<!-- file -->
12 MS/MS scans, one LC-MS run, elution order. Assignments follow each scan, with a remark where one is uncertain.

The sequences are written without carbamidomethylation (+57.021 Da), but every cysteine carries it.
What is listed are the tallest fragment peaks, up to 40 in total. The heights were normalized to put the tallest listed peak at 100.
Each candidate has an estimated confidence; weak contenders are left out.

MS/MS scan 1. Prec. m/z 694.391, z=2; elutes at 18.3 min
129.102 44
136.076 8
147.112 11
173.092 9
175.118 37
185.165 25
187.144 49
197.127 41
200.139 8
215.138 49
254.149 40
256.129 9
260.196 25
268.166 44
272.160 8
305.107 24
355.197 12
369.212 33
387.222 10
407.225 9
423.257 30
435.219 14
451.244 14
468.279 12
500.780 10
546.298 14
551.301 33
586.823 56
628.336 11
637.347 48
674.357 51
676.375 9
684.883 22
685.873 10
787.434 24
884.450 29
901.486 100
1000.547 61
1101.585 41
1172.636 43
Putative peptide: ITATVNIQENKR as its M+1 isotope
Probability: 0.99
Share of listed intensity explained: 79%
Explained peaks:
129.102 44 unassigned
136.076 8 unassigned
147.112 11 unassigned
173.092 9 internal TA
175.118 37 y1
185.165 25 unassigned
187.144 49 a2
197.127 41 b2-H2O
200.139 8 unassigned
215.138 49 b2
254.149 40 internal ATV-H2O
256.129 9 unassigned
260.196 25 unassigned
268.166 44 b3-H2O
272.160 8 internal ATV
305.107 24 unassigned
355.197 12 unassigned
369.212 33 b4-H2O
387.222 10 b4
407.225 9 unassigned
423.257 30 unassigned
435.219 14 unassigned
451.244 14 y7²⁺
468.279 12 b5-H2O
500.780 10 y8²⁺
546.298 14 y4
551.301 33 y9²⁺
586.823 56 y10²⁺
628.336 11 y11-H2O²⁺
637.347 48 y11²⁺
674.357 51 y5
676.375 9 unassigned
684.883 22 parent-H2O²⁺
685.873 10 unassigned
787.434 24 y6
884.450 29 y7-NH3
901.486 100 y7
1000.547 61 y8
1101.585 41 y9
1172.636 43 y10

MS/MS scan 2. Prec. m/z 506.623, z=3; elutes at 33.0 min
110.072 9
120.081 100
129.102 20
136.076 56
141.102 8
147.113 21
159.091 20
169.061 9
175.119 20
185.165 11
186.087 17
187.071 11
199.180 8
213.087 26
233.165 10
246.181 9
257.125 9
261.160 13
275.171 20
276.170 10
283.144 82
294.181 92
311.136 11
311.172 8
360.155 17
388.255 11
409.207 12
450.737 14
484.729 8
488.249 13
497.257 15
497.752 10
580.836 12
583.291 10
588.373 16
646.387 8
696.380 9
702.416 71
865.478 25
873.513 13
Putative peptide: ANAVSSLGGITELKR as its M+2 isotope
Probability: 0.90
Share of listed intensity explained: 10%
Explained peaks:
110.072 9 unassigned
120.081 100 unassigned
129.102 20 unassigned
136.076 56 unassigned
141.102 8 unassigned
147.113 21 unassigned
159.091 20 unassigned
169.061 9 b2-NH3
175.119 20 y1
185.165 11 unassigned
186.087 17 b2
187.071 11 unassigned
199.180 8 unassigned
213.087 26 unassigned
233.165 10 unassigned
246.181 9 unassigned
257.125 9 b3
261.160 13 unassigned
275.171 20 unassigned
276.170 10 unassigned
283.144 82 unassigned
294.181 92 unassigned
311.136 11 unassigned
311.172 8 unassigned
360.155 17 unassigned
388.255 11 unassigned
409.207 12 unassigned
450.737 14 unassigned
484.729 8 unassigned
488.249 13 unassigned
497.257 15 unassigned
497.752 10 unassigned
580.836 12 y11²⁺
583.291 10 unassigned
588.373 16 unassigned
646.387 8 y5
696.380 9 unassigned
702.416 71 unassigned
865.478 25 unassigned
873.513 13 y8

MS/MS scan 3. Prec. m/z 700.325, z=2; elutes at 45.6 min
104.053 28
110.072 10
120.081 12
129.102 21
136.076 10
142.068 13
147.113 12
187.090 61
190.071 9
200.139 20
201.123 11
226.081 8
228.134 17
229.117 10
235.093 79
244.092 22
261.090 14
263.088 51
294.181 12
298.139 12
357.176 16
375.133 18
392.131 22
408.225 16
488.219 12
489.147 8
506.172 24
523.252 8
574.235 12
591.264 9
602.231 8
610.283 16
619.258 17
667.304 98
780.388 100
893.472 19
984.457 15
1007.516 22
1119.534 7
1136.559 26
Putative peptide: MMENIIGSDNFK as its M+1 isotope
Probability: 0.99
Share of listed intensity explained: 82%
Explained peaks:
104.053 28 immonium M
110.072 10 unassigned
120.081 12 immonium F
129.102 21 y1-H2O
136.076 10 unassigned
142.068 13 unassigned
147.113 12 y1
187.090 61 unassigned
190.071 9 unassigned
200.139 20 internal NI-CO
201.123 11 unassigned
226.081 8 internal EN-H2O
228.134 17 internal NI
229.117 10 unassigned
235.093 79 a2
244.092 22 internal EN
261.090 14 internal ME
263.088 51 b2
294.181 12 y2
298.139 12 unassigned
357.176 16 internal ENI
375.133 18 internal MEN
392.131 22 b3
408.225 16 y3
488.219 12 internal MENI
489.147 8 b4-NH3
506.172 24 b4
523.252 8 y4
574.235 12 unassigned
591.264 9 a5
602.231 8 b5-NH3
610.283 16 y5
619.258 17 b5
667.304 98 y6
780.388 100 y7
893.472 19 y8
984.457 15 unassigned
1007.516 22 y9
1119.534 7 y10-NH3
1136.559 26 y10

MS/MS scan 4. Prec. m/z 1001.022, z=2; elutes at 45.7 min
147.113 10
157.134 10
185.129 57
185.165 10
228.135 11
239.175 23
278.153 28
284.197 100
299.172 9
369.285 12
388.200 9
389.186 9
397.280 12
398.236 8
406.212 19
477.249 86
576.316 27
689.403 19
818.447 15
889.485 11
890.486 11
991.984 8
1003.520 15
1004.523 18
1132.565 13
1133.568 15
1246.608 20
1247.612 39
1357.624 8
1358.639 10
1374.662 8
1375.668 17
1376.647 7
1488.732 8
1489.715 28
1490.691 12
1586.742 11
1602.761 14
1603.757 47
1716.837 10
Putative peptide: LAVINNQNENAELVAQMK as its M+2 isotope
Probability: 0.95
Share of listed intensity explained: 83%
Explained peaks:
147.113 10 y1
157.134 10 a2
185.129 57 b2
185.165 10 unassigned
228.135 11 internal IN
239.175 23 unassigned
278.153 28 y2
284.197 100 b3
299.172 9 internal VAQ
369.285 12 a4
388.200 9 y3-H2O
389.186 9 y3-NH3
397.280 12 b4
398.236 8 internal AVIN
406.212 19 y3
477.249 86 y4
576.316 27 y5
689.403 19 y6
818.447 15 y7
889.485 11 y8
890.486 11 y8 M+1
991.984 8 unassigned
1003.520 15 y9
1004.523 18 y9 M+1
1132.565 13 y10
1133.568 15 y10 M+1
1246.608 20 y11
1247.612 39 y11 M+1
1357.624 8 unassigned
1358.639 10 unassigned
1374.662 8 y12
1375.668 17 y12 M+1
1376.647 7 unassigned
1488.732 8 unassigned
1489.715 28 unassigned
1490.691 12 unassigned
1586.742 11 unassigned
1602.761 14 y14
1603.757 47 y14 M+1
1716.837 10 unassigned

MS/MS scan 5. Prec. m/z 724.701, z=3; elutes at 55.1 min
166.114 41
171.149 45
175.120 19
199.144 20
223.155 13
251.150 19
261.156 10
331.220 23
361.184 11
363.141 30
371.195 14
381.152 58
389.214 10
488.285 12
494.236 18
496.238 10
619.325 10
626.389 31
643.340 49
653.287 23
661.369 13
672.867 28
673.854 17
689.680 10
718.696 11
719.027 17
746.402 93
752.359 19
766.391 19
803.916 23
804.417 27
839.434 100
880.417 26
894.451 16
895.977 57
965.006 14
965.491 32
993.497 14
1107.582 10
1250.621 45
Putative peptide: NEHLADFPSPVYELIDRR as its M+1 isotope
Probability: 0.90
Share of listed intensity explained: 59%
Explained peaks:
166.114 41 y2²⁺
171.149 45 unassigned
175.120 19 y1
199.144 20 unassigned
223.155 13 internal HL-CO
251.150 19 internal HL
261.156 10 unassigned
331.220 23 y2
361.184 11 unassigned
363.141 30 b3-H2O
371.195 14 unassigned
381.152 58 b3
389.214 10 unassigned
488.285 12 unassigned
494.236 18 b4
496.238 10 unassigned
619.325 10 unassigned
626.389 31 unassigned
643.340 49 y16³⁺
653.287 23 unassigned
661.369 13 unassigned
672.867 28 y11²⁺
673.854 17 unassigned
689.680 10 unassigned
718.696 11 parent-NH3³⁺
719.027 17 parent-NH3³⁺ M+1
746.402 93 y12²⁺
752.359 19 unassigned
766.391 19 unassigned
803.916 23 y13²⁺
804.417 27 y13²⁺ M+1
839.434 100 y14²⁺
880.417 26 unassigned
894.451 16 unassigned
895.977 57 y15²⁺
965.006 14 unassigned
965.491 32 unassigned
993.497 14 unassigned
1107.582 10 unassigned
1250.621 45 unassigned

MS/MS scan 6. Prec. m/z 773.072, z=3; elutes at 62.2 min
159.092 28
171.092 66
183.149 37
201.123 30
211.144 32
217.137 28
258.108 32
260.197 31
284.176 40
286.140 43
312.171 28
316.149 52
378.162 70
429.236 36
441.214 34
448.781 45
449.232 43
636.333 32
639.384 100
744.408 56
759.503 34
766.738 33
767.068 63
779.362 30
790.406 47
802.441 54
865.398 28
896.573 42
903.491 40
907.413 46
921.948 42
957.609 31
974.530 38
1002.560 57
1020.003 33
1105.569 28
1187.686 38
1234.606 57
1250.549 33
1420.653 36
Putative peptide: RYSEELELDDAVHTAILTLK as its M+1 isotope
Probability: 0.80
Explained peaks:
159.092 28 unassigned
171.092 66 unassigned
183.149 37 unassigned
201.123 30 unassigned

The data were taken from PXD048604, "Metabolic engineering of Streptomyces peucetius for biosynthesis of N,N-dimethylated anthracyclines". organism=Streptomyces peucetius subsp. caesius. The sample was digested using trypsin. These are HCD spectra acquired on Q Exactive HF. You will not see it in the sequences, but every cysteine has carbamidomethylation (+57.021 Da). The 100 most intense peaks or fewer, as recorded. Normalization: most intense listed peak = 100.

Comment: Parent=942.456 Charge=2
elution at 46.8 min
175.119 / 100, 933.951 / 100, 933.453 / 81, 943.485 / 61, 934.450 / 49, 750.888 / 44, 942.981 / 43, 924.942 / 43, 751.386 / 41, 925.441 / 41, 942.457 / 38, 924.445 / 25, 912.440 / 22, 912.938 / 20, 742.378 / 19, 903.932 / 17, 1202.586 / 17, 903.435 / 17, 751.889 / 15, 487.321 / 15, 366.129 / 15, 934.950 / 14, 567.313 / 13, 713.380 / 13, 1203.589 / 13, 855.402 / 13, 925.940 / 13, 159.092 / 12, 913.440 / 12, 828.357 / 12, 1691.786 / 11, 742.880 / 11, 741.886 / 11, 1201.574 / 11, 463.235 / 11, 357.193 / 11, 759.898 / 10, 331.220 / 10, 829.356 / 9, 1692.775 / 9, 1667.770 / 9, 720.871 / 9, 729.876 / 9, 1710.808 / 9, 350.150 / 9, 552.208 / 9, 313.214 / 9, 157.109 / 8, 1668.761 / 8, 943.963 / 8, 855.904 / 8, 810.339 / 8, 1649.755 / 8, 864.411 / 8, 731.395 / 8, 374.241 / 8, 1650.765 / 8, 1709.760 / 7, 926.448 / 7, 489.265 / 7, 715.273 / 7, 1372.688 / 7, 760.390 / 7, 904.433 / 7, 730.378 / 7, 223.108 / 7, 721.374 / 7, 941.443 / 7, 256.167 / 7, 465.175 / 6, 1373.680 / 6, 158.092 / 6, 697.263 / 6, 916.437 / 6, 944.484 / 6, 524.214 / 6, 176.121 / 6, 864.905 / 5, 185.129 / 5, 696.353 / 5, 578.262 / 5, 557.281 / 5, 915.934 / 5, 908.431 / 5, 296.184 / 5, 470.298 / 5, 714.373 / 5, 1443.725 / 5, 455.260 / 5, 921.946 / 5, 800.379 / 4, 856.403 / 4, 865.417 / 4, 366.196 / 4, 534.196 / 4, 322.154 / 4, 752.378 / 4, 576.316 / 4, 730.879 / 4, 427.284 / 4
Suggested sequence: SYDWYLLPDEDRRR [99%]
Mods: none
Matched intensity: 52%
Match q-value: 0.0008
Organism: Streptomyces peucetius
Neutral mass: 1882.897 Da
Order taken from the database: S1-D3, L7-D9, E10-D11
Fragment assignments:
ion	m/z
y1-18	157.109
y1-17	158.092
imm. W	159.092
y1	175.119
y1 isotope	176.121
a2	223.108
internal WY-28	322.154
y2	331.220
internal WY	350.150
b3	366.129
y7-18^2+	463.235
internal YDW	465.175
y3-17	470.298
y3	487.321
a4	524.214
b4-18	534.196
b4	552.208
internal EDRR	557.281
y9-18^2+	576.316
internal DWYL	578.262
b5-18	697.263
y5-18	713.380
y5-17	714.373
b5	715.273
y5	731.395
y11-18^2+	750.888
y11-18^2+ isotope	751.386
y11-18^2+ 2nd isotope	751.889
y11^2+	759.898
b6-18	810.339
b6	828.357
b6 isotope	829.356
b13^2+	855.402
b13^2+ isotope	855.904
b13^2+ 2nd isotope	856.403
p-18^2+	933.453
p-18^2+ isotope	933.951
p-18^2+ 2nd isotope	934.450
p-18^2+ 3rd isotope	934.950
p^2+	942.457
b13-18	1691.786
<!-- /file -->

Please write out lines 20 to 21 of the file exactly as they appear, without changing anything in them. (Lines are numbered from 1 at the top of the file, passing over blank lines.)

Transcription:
272.160 8
305.107 24